WINFIELD, W.Va. -- Putnam County school officials tackled sports concussions at a Monday meeting.
School board members heard a presentation from chiropractor Tony Erwin that offered an overview of current medical knowledge about causes, symptoms and treatment of concussions in athletes.
The presentation was a preview of information Erwin hopes to get to a wider audience.
"What I'd like to do is offer it to players, parents, coaches, the sports community, people who are going to be active with sports just to give them awareness of the hot topic of concussions," Erwin said. "What's going on, the new information we have -- which is basically blowing all the old stuff out of the water."
Erwin and Dr. John Neville volunteer as the team doctors for the Hurricane High School Redskins. Erwin said he goes to every game and works closely with student athletes who get concussions.
Each of the four high schools has a full-time athletic trainer on staff who attends all practices and games for all the major sports at each high school, Superintendent Chuck Hatfield said.
Hatfield said he believes Putnam is the only county with a full-time certified athletic trainer at each high school, but all schools are required to have them on the field at football games.
In fact state law mandates that only the athletic trainers, not the coaches, can determine when a player who has taken a hard hit can play again.
But Erwin stressed the importance of educating the general public to better recognize concussions.
He said that often other players call his attention to children who show signs of concussion but whom coaches and trainers didn't see take hard hits.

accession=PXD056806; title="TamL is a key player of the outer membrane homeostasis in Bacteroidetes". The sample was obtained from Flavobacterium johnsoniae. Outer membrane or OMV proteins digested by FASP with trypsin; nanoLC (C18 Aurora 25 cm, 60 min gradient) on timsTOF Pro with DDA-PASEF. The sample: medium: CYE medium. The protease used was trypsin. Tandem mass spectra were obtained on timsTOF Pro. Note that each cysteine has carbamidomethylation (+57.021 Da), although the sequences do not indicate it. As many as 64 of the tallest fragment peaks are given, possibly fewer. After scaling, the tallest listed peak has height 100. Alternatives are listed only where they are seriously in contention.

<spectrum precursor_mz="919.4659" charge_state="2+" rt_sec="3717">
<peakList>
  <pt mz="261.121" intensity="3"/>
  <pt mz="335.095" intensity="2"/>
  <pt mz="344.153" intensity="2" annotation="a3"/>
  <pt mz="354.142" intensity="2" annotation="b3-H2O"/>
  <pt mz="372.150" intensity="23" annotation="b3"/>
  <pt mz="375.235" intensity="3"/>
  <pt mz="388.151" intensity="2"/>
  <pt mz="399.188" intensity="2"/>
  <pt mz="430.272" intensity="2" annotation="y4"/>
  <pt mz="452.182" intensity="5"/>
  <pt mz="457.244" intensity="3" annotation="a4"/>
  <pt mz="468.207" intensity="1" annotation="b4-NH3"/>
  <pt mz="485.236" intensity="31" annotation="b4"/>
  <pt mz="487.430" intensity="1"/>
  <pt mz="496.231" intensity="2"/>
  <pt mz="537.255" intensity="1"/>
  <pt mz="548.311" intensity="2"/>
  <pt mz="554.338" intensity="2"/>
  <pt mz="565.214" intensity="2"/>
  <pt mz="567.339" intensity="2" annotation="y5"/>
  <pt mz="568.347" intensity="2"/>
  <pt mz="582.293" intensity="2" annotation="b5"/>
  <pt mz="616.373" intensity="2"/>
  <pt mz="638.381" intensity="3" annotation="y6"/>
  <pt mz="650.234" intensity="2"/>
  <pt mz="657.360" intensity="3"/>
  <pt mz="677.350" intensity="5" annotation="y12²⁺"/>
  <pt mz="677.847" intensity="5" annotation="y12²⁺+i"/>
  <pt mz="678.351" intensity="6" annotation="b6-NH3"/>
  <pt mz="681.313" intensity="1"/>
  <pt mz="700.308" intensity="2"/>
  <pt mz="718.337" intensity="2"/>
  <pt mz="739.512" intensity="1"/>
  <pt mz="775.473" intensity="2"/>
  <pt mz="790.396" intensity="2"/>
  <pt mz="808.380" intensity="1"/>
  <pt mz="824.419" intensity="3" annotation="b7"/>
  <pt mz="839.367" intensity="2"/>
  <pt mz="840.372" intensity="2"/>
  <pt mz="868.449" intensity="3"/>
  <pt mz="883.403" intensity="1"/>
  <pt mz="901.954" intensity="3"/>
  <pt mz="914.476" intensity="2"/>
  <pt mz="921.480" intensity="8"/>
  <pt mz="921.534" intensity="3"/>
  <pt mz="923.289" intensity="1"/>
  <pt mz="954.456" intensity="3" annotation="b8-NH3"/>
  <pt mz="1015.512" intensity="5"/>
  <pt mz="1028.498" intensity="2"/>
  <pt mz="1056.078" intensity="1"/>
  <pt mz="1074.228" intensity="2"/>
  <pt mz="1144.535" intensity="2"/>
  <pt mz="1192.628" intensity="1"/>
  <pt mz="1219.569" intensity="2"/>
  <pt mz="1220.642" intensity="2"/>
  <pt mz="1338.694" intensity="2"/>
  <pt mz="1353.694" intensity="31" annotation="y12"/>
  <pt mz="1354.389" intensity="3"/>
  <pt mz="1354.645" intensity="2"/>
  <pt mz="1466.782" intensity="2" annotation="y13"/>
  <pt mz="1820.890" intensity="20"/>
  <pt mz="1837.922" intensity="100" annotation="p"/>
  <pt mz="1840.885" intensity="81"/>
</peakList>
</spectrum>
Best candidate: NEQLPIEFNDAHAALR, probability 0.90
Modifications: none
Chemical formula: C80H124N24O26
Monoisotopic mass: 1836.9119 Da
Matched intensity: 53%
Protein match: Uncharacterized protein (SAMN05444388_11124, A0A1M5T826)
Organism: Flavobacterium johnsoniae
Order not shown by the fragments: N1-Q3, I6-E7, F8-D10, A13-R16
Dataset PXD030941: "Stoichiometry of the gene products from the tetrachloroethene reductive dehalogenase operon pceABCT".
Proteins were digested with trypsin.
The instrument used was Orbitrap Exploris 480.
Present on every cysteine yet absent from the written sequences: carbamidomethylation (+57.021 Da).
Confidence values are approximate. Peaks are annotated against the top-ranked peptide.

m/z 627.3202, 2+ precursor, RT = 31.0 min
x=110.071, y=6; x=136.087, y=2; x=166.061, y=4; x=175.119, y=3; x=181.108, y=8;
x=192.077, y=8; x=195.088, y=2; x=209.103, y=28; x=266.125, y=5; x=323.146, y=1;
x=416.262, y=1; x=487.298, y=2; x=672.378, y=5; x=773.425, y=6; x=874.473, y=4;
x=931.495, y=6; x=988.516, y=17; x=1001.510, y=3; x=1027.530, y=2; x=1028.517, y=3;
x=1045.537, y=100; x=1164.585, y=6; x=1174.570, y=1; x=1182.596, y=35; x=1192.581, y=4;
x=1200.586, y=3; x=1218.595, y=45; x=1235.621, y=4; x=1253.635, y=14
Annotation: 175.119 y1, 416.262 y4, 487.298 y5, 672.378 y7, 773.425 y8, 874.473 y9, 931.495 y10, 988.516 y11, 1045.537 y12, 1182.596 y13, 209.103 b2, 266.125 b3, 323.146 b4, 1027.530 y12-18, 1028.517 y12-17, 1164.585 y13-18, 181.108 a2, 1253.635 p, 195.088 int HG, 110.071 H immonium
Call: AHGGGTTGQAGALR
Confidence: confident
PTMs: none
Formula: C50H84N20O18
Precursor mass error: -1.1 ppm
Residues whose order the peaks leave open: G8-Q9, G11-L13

Not all concussions result from helmet-to-helmet hits, he said. In fact many result from body hits that jolt the head and neck. And most concussions don't result in loss of consciousness.
He outlined signs players with concussions will show and that their peers, parents and teachers can watch for.
He also stressed that players with concussion should not play again until they've fully healed. If they take a second hard hit before their brains have recovered, it could be life-threatening.
The board expressed support for Erwin's efforts at public education. Hatfield said that a version of the presentation would be available at all the county's middle and high schools, either by Erwin or the schools' athletic trainers.
The school board meets at 7 p.m. the first and third Monday of each month at the school system's central office in Winfield. All meetings are open to the public.